Adalimumab may be used alone or in combination with methotrexate or phototherapy.
Patients should be screened for latent tuberculosis (TB) before taking adalimumab. Blood tests may be performed to monitor the immune system.
Each doctor may tailor the use of adalimumab according to how well someone responds to treatment and tolerates the medication.
First used as a treatment for psoriatic and rheumatoid arthritis, infliximab is also FDA-approved for the treatment of moderate to severe psoriasis. Like other biologics used for the treatment of psoriasis, infliximab works by blocking the action of TNF.
Infliximab is administered via IV (intravenous) infusion in a doctor’s office or infusion center.
It is commonly administered three times in six weeks, and then once every eight weeks.
Infliximab may be used alone or in combination with methotrexate.
Patients should be screened for latent tuberculosis (TB) before taking inflximab and regular blood tests may be performed.
Each doctor may tailor the use of infliximab according to how well someone responds to treatment and tolerates the medication.
Ustekinumab was FDA approved for the treatment of psoriasis in 2009. It works by blocking interleukin-12 and interleukin-23, immune-system proteins linked to inflammation and the rapid skin cell growth underlying psoriasis.
Ustekinumab is usually given by injection twice in the first month, and then every 12 weeks (or approximately 5 injections per year. The relatively low number of injections and long duration between treatments are considered to be some of the benefits of ustekinumab.
Although other biologic medications may be self-injected at home, ustekinumab should be administered by a medical professional.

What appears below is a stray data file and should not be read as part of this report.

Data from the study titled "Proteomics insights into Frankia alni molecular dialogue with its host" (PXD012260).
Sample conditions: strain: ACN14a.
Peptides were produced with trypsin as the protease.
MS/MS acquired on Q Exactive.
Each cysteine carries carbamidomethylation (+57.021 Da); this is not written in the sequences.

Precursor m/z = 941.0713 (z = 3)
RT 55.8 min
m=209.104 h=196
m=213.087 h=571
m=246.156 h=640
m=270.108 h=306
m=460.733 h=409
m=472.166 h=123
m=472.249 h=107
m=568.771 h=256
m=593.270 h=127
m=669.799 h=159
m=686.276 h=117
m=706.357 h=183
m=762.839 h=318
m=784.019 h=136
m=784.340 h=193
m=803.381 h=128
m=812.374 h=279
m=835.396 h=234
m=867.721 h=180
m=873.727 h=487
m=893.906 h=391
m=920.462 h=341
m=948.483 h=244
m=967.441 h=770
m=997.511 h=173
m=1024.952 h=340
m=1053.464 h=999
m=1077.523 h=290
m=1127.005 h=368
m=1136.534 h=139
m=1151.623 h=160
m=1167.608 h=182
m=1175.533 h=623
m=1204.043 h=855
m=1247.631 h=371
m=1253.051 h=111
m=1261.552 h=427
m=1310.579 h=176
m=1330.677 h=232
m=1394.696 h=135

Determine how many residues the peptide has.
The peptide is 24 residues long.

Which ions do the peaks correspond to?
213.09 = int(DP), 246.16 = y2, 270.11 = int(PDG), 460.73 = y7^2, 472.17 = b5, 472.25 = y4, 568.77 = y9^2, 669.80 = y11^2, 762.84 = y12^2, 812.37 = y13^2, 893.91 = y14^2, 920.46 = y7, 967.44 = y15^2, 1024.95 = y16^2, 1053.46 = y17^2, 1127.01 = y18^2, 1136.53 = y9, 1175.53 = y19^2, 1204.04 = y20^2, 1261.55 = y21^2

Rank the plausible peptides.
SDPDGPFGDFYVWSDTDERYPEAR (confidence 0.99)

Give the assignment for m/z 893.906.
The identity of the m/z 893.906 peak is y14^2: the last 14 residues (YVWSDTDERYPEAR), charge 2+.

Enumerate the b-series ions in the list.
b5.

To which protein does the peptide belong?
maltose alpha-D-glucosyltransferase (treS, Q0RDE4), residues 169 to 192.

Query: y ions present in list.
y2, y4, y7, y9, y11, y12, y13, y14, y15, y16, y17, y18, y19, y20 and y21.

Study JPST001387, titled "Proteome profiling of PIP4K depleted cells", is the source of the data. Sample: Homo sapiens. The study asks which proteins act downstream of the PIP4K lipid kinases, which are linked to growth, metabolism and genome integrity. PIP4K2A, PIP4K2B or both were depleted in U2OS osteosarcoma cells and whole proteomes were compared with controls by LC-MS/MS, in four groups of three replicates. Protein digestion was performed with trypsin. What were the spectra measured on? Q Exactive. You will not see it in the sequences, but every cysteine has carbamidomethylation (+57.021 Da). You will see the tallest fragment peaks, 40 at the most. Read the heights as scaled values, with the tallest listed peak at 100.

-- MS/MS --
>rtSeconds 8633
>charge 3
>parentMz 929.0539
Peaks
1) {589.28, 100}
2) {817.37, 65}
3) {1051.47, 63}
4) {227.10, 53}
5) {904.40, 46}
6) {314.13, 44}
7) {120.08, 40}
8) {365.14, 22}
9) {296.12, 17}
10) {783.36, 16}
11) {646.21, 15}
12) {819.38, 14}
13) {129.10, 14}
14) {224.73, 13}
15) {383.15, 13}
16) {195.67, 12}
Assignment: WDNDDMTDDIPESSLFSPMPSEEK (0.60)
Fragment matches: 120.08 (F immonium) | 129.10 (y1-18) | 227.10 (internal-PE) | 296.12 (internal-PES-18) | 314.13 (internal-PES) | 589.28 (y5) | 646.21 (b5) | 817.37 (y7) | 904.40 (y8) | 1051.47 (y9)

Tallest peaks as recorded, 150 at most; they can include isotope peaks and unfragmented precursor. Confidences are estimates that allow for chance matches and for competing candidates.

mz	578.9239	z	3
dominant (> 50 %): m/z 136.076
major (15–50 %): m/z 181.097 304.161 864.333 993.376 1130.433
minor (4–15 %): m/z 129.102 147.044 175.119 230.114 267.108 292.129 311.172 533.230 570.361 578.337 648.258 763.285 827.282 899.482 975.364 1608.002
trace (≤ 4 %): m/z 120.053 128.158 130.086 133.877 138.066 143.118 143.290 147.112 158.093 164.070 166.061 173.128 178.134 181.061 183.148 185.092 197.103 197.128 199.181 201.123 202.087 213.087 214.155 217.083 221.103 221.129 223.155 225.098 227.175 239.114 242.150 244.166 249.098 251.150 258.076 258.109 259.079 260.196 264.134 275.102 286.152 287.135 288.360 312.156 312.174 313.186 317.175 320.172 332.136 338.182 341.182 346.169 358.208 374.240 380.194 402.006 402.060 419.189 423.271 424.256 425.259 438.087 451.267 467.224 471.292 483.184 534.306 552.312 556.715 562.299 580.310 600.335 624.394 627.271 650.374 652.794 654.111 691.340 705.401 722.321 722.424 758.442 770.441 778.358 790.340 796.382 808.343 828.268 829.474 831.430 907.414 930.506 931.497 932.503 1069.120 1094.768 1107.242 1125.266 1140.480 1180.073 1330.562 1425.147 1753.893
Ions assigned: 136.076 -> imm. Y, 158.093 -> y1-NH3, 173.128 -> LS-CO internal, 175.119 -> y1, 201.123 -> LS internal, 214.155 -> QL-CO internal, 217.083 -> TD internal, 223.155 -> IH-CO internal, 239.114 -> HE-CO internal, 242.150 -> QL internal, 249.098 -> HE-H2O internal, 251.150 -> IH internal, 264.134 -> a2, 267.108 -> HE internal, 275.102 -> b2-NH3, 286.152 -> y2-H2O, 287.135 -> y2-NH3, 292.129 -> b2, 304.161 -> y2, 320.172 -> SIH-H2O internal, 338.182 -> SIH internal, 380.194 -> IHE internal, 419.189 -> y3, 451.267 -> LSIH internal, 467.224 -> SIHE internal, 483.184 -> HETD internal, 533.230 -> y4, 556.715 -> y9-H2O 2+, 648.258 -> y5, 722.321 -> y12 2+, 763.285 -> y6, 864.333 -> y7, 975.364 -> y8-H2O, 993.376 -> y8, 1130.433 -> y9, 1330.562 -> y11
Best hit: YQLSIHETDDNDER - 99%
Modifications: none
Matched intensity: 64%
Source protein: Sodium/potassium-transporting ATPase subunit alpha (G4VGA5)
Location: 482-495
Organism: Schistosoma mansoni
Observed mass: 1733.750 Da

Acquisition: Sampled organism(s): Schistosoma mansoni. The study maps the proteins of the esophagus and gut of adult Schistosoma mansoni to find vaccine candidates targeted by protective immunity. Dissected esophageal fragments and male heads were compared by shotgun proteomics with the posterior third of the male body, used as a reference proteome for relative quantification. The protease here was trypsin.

Each doctor may tailor the use of Ustekinumab according to how well someone responds to treatment and tolerates the medication.
Ixekizumab (Taltz®) works by blocking IL-17A. It is given by subcutaneous injection by a health care provider or self -injection. It is administered every 2 weeks for 3 months and every 4 weeks thereafter.
Secukinumab works by blocking Interleukin-17A (IL-17A), leading to a reduction of inflammation. It is administered via subcutaneous self-injection every week for the first 4 weeks, and then every 4 weeks thereafter.
There are presently are several biologic medications in development.
Risks of Biologic Medications for Psoriasis
Talk with your doctor about the possible short-term and long-term side effects associated with biologics. Your doctor can help you weigh the risks and benefits of this treatment option.
Common side effects for biologics include:
- respiratory infections
- flu-like symptoms
- redness and swelling at the injection site
Biologics can increase the risk of infection. Individuals who develop any sign of an infection such as a fever, cough or flu-like symptoms or have any cuts or open sores should contact their doctor right away. A biologic medication may not be recommended if your immune system is significantly compromised, or you have an active infection.
Screening for tuberculosis (TB) or other infectious diseases is required before starting treatment with Enbrel®, Humira®, Remicade®, and Stelara®.
Insurance Coverage and Reimbursement
Biologics prescribed for the treatment of psoriasis are not always covered by health insurance. It is important to check with your health insurance carrier to see if and how biologics are covered. Some insurance companies offer partial coverage, require prior authorization, or work only with certain pharmacies through mail-order programs.
Also, some biologics manufacturers provide information on how to work with insurance companies and offer reduced-cost medication for qualifying patients.